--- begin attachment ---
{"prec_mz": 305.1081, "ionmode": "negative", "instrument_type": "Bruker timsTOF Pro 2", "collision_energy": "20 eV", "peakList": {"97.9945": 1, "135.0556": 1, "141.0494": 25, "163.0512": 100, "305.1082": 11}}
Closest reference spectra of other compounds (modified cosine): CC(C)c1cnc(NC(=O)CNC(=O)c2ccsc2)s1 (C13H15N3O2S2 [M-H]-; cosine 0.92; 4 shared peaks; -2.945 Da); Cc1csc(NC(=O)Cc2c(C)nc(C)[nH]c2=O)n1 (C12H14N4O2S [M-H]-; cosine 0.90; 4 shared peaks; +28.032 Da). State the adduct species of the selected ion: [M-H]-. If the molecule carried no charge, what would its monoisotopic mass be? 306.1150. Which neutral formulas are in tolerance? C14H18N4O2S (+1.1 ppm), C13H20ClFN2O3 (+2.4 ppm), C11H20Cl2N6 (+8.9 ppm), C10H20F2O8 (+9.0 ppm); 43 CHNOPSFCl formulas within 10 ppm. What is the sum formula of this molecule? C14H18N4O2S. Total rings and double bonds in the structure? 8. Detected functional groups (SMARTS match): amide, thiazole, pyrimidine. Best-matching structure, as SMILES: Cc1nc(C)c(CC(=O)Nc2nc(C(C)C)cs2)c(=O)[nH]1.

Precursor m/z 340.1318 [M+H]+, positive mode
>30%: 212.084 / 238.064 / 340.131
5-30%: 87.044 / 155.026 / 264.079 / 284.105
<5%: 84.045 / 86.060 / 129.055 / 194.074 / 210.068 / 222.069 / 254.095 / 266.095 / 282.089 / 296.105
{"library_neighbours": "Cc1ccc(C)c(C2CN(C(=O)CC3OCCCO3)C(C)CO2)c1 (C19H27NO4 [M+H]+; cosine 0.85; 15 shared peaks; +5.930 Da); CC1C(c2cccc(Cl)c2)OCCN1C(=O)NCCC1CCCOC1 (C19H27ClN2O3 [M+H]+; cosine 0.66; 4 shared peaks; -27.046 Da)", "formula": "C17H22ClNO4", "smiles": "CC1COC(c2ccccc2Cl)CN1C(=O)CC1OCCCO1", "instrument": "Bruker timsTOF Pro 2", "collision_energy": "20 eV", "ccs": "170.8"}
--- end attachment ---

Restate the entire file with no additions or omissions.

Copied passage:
{"prec_mz": 305.1081, "ionmode": "negative", "instrument_type": "Bruker timsTOF Pro 2", "collision_energy": "20 eV", "peakList": {"97.9945": 1, "135.0556": 1, "141.0494": 25, "163.0512": 100, "305.1082": 11}}
Closest reference spectra of other compounds (modified cosine): CC(C)c1cnc(NC(=O)CNC(=O)c2ccsc2)s1 (C13H15N3O2S2 [M-H]-; cosine 0.92; 4 shared peaks; -2.945 Da); Cc1csc(NC(=O)Cc2c(C)nc(C)[nH]c2=O)n1 (C12H14N4O2S [M-H]-; cosine 0.90; 4 shared peaks; +28.032 Da). State the adduct species of the selected ion: [M-H]-. If the molecule carried no charge, what would its monoisotopic mass be? 306.1150. Which neutral formulas are in tolerance? C14H18N4O2S (+1.1 ppm), C13H20ClFN2O3 (+2.4 ppm), C11H20Cl2N6 (+8.9 ppm), C10H20F2O8 (+9.0 ppm); 43 CHNOPSFCl formulas within 10 ppm. What is the sum formula of this molecule? C14H18N4O2S. Total rings and double bonds in the structure? 8. Detected functional groups (SMARTS match): amide, thiazole, pyrimidine. Best-matching structure, as SMILES: Cc1nc(C)c(CC(=O)Nc2nc(C(C)C)cs2)c(=O)[nH]1.

Precursor m/z 340.1318 [M+H]+, positive mode
>30%: 212.084 / 238.064 / 340.131
5-30%: 87.044 / 155.026 / 264.079 / 284.105
<5%: 84.045 / 86.060 / 129.055 / 194.074 / 210.068 / 222.069 / 254.095 / 266.095 / 282.089 / 296.105
{"library_neighbours": "Cc1ccc(C)c(C2CN(C(=O)CC3OCCCO3)C(C)CO2)c1 (C19H27NO4 [M+H]+; cosine 0.85; 15 shared peaks; +5.930 Da); CC1C(c2cccc(Cl)c2)OCCN1C(=O)NCCC1CCCOC1 (C19H27ClN2O3 [M+H]+; cosine 0.66; 4 shared peaks; -27.046 Da)", "formula": "C17H22ClNO4", "smiles": "CC1COC(c2ccccc2Cl)CN1C(=O)CC1OCCCO1", "instrument": "Bruker timsTOF Pro 2", "collision_energy": "20 eV", "ccs": "170.8"}